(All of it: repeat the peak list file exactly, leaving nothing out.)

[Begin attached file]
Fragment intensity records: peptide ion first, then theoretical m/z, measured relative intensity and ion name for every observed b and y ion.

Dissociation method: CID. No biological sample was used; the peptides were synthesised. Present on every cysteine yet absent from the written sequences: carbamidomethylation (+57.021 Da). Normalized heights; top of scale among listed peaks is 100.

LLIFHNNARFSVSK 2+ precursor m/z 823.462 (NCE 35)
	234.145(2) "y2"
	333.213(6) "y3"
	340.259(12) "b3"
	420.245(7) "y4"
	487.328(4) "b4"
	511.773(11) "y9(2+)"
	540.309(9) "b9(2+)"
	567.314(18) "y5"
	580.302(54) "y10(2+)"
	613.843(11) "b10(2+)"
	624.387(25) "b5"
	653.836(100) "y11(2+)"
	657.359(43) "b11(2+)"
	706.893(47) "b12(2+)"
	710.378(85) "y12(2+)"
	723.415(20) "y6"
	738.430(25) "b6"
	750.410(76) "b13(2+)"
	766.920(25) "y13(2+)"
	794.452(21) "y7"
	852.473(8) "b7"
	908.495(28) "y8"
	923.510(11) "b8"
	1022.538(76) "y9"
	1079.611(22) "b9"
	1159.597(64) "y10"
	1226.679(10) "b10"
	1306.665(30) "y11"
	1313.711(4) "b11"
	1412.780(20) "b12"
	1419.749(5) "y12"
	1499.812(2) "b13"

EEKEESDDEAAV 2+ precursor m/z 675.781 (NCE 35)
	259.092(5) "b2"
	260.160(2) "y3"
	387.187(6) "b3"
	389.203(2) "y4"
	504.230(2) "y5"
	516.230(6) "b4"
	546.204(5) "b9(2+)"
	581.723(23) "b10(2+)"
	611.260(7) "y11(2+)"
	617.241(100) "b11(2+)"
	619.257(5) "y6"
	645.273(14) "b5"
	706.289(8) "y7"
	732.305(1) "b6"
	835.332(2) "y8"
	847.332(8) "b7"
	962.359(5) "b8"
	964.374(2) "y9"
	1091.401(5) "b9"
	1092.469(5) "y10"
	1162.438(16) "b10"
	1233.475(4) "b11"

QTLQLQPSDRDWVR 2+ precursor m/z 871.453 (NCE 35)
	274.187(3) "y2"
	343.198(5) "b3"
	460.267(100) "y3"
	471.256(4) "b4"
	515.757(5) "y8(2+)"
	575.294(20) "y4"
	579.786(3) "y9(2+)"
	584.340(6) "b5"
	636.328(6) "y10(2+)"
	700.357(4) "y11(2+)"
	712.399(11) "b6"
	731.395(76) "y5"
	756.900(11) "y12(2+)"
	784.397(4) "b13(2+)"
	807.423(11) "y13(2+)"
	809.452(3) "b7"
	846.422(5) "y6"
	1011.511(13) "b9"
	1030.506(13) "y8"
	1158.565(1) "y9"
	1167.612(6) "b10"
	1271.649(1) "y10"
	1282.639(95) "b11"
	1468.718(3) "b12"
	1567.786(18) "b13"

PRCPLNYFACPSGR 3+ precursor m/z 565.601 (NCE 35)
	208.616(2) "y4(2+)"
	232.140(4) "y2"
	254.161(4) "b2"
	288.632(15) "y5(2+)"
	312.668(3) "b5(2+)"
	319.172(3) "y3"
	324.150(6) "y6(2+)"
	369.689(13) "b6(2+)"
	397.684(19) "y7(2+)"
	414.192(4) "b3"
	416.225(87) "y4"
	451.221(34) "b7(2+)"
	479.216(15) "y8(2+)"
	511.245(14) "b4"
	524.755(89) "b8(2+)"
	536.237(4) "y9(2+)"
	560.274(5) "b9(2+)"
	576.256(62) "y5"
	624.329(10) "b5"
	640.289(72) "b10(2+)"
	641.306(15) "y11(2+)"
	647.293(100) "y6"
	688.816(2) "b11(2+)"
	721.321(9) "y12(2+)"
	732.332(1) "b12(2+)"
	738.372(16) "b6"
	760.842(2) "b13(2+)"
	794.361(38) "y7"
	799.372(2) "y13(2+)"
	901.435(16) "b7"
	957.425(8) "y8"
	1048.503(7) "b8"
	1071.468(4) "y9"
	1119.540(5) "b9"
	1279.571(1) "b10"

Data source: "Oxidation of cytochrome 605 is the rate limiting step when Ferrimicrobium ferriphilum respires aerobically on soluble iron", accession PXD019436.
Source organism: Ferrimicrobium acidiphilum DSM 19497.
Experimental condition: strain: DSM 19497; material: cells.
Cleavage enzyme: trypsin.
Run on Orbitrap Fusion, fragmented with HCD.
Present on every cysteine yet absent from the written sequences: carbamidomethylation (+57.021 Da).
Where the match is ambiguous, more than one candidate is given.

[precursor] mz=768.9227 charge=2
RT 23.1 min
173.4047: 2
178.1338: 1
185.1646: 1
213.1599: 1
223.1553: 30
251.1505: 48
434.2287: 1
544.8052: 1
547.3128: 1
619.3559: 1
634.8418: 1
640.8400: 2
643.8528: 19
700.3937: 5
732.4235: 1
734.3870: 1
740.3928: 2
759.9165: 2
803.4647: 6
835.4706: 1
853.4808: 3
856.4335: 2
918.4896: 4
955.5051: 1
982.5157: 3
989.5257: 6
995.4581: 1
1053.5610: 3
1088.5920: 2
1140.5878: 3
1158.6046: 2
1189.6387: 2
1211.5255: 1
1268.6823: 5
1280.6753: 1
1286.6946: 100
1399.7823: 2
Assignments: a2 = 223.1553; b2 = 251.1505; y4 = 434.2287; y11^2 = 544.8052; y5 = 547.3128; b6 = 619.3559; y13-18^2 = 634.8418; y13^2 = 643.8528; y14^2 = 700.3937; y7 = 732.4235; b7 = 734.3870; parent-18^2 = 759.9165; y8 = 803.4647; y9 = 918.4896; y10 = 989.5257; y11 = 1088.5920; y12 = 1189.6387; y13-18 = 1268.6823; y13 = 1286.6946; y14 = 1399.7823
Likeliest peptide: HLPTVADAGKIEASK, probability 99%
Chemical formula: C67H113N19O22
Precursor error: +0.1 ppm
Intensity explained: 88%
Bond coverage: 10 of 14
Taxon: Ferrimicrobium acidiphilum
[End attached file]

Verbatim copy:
Fragment intensity records: peptide ion first, then theoretical m/z, measured relative intensity and ion name for every observed b and y ion.

Dissociation method: CID. No biological sample was used; the peptides were synthesised. Present on every cysteine yet absent from the written sequences: carbamidomethylation (+57.021 Da). Normalized heights; top of scale among listed peaks is 100.

LLIFHNNARFSVSK 2+ precursor m/z 823.462 (NCE 35)
	234.145(2) "y2"
	333.213(6) "y3"
	340.259(12) "b3"
	420.245(7) "y4"
	487.328(4) "b4"
	511.773(11) "y9(2+)"
	540.309(9) "b9(2+)"
	567.314(18) "y5"
	580.302(54) "y10(2+)"
	613.843(11) "b10(2+)"
	624.387(25) "b5"
	653.836(100) "y11(2+)"
	657.359(43) "b11(2+)"
	706.893(47) "b12(2+)"
	710.378(85) "y12(2+)"
	723.415(20) "y6"
	738.430(25) "b6"
	750.410(76) "b13(2+)"
	766.920(25) "y13(2+)"
	794.452(21) "y7"
	852.473(8) "b7"
	908.495(28) "y8"
	923.510(11) "b8"
	1022.538(76) "y9"
	1079.611(22) "b9"
	1159.597(64) "y10"
	1226.679(10) "b10"
	1306.665(30) "y11"
	1313.711(4) "b11"
	1412.780(20) "b12"
	1419.749(5) "y12"
	1499.812(2) "b13"

EEKEESDDEAAV 2+ precursor m/z 675.781 (NCE 35)
	259.092(5) "b2"
	260.160(2) "y3"
	387.187(6) "b3"
	389.203(2) "y4"
	504.230(2) "y5"
	516.230(6) "b4"
	546.204(5) "b9(2+)"
	581.723(23) "b10(2+)"
	611.260(7) "y11(2+)"
	617.241(100) "b11(2+)"
	619.257(5) "y6"
	645.273(14) "b5"
	706.289(8) "y7"
	732.305(1) "b6"
	835.332(2) "y8"
	847.332(8) "b7"
	962.359(5) "b8"
	964.374(2) "y9"
	1091.401(5) "b9"
	1092.469(5) "y10"
	1162.438(16) "b10"
	1233.475(4) "b11"

QTLQLQPSDRDWVR 2+ precursor m/z 871.453 (NCE 35)
	274.187(3) "y2"
	343.198(5) "b3"
	460.267(100) "y3"
	471.256(4) "b4"
	515.757(5) "y8(2+)"
	575.294(20) "y4"
	579.786(3) "y9(2+)"
	584.340(6) "b5"
	636.328(6) "y10(2+)"
	700.357(4) "y11(2+)"
	712.399(11) "b6"
	731.395(76) "y5"
	756.900(11) "y12(2+)"
	784.397(4) "b13(2+)"
	807.423(11) "y13(2+)"
	809.452(3) "b7"
	846.422(5) "y6"
	1011.511(13) "b9"
	1030.506(13) "y8"
	1158.565(1) "y9"
	1167.612(6) "b10"
	1271.649(1) "y10"
	1282.639(95) "b11"
	1468.718(3) "b12"
	1567.786(18) "b13"

PRCPLNYFACPSGR 3+ precursor m/z 565.601 (NCE 35)
	208.616(2) "y4(2+)"
	232.140(4) "y2"
	254.161(4) "b2"
	288.632(15) "y5(2+)"
	312.668(3) "b5(2+)"
	319.172(3) "y3"
	324.150(6) "y6(2+)"
	369.689(13) "b6(2+)"
	397.684(19) "y7(2+)"
	414.192(4) "b3"
	416.225(87) "y4"
	451.221(34) "b7(2+)"
	479.216(15) "y8(2+)"
	511.245(14) "b4"
	524.755(89) "b8(2+)"
	536.237(4) "y9(2+)"
	560.274(5) "b9(2+)"
	576.256(62) "y5"
	624.329(10) "b5"
	640.289(72) "b10(2+)"
	641.306(15) "y11(2+)"
	647.293(100) "y6"
	688.816(2) "b11(2+)"
	721.321(9) "y12(2+)"
	732.332(1) "b12(2+)"
	738.372(16) "b6"
	760.842(2) "b13(2+)"
	794.361(38) "y7"
	799.372(2) "y13(2+)"
	901.435(16) "b7"
	957.425(8) "y8"
	1048.503(7) "b8"
	1071.468(4) "y9"
	1119.540(5) "b9"
	1279.571(1) "b10"

Data source: "Oxidation of cytochrome 605 is the rate limiting step when Ferrimicrobium ferriphilum respires aerobically on soluble iron", accession PXD019436.
Source organism: Ferrimicrobium acidiphilum DSM 19497.
Experimental condition: strain: DSM 19497; material: cells.
Cleavage enzyme: trypsin.
Run on Orbitrap Fusion, fragmented with HCD.
Present on every cysteine yet absent from the written sequences: carbamidomethylation (+57.021 Da).
Where the match is ambiguous, more than one candidate is given.

[precursor] mz=768.9227 charge=2
RT 23.1 min
173.4047: 2
178.1338: 1
185.1646: 1
213.1599: 1
223.1553: 30
251.1505: 48
434.2287: 1
544.8052: 1
547.3128: 1
619.3559: 1
634.8418: 1
640.8400: 2
643.8528: 19
700.3937: 5
732.4235: 1
734.3870: 1
740.3928: 2
759.9165: 2
803.4647: 6
835.4706: 1
853.4808: 3
856.4335: 2
918.4896: 4
955.5051: 1
982.5157: 3
989.5257: 6
995.4581: 1
1053.5610: 3
1088.5920: 2
1140.5878: 3
1158.6046: 2
1189.6387: 2
1211.5255: 1
1268.6823: 5
1280.6753: 1
1286.6946: 100
1399.7823: 2
Assignments: a2 = 223.1553; b2 = 251.1505; y4 = 434.2287; y11^2 = 544.8052; y5 = 547.3128; b6 = 619.3559; y13-18^2 = 634.8418; y13^2 = 643.8528; y14^2 = 700.3937; y7 = 732.4235; b7 = 734.3870; parent-18^2 = 759.9165; y8 = 803.4647; y9 = 918.4896; y10 = 989.5257; y11 = 1088.5920; y12 = 1189.6387; y13-18 = 1268.6823; y13 = 1286.6946; y14 = 1399.7823
Likeliest peptide: HLPTVADAGKIEASK, probability 99%
Chemical formula: C67H113N19O22
Precursor error: +0.1 ppm
Intensity explained: 88%
Bond coverage: 10 of 14
Taxon: Ferrimicrobium acidiphilum